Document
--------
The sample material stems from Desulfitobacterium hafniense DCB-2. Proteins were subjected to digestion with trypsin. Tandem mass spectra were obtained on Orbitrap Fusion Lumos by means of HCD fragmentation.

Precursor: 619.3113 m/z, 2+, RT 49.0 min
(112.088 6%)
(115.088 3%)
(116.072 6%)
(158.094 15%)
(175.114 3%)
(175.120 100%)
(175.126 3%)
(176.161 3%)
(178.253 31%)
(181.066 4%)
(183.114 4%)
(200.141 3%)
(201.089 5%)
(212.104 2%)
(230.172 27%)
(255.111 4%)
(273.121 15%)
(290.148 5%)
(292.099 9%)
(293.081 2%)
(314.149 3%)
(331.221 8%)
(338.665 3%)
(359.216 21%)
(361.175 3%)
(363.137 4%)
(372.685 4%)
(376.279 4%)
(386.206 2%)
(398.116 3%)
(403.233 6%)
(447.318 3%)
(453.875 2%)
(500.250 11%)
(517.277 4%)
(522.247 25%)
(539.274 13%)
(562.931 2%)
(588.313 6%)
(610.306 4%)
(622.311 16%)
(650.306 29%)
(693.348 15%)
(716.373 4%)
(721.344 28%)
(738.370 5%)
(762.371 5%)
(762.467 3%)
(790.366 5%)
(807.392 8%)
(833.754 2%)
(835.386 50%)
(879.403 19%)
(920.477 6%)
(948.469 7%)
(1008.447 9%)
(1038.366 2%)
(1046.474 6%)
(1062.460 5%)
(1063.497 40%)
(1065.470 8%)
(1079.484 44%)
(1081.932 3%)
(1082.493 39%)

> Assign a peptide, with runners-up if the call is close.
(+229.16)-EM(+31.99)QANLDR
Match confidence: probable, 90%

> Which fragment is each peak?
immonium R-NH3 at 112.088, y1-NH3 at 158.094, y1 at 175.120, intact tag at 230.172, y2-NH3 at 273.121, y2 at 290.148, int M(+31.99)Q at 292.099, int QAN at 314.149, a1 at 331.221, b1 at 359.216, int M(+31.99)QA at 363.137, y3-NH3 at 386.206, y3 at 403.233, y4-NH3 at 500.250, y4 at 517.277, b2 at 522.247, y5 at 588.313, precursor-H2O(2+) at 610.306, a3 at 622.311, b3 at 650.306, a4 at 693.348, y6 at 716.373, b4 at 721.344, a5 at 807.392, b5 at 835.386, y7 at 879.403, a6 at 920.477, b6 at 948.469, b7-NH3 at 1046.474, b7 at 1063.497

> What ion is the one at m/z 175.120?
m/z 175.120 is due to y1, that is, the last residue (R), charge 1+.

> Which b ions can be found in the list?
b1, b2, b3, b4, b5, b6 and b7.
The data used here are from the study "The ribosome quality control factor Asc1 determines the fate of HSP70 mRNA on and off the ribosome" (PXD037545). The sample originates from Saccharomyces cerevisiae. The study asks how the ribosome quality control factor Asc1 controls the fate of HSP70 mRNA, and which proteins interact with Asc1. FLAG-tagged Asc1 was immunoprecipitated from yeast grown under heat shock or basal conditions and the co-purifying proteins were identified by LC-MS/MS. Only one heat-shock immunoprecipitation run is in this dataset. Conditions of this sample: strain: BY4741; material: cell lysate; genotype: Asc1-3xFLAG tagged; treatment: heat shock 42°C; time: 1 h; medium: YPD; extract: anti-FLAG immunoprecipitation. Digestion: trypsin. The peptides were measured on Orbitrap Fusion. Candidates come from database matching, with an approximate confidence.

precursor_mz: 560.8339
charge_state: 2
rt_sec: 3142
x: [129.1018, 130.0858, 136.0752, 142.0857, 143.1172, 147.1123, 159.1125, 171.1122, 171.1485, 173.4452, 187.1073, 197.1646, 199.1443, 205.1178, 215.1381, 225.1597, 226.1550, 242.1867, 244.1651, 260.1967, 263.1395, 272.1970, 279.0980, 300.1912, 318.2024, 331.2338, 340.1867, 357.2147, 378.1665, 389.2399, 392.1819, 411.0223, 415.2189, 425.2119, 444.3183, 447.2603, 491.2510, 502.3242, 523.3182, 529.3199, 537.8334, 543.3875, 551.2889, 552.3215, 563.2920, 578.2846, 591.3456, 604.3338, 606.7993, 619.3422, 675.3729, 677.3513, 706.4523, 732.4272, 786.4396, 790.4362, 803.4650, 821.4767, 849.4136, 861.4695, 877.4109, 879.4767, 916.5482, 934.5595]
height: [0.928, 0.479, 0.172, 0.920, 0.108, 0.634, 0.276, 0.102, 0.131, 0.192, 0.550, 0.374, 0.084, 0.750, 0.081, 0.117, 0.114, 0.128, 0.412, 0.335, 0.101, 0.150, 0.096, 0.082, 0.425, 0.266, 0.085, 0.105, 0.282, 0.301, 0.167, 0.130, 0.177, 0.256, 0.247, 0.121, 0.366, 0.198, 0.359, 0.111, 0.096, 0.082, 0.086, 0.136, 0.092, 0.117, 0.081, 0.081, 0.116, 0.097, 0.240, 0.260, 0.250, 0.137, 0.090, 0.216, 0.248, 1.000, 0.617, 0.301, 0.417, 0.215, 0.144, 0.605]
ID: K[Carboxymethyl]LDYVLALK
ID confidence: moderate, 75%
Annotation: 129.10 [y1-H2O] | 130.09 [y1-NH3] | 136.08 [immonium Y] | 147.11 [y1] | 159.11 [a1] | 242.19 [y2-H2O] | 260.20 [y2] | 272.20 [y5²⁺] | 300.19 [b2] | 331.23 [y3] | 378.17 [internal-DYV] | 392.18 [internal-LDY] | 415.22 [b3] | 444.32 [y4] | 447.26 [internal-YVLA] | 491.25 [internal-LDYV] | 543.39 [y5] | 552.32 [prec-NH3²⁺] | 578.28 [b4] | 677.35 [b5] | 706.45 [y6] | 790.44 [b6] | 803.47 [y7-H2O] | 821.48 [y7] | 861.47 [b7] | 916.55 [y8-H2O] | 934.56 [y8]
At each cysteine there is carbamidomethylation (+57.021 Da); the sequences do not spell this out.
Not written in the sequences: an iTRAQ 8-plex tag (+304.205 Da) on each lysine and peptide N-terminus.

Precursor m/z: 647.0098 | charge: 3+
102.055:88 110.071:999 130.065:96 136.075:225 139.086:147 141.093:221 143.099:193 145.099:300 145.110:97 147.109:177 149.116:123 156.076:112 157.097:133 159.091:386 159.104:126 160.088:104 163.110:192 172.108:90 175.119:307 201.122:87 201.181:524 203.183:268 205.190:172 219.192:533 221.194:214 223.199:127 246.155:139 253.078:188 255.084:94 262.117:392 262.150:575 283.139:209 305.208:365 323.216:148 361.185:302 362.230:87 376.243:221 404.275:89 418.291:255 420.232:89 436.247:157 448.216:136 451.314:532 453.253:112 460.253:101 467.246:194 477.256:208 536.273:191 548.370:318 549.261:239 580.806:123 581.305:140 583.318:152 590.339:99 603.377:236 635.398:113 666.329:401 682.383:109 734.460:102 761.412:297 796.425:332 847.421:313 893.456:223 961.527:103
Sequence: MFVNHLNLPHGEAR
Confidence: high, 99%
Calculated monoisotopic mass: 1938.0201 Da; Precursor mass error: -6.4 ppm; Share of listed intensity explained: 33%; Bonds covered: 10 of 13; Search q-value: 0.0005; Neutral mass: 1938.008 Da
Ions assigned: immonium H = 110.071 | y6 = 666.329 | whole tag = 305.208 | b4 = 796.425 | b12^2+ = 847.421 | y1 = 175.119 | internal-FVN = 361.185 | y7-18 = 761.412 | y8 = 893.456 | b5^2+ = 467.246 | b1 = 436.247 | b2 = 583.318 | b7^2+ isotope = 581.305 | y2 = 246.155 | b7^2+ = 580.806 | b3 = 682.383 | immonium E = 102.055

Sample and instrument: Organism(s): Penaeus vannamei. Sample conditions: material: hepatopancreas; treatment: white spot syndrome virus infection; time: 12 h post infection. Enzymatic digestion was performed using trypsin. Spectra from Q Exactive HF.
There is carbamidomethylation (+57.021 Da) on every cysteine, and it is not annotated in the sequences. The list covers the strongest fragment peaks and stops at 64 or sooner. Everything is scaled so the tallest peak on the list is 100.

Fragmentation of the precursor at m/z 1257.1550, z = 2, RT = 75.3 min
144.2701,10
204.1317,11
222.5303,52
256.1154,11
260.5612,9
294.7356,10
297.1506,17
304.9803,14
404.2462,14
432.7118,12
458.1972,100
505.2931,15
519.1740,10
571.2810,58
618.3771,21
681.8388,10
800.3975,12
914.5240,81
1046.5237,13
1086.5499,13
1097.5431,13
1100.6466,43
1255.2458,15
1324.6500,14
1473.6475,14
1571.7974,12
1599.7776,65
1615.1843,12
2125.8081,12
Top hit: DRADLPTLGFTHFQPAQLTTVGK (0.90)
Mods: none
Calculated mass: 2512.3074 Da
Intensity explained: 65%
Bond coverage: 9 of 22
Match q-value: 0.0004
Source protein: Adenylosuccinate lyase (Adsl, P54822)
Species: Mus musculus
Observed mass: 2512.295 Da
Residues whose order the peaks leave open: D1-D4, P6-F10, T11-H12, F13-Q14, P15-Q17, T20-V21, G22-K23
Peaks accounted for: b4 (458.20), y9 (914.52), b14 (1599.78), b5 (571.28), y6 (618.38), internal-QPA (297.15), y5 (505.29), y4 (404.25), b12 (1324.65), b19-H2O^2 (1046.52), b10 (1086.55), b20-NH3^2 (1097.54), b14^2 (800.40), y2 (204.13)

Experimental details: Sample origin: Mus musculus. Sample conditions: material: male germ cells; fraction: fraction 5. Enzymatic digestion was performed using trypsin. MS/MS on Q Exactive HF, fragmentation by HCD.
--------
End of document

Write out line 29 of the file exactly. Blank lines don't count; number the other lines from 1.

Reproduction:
(372.685 4%)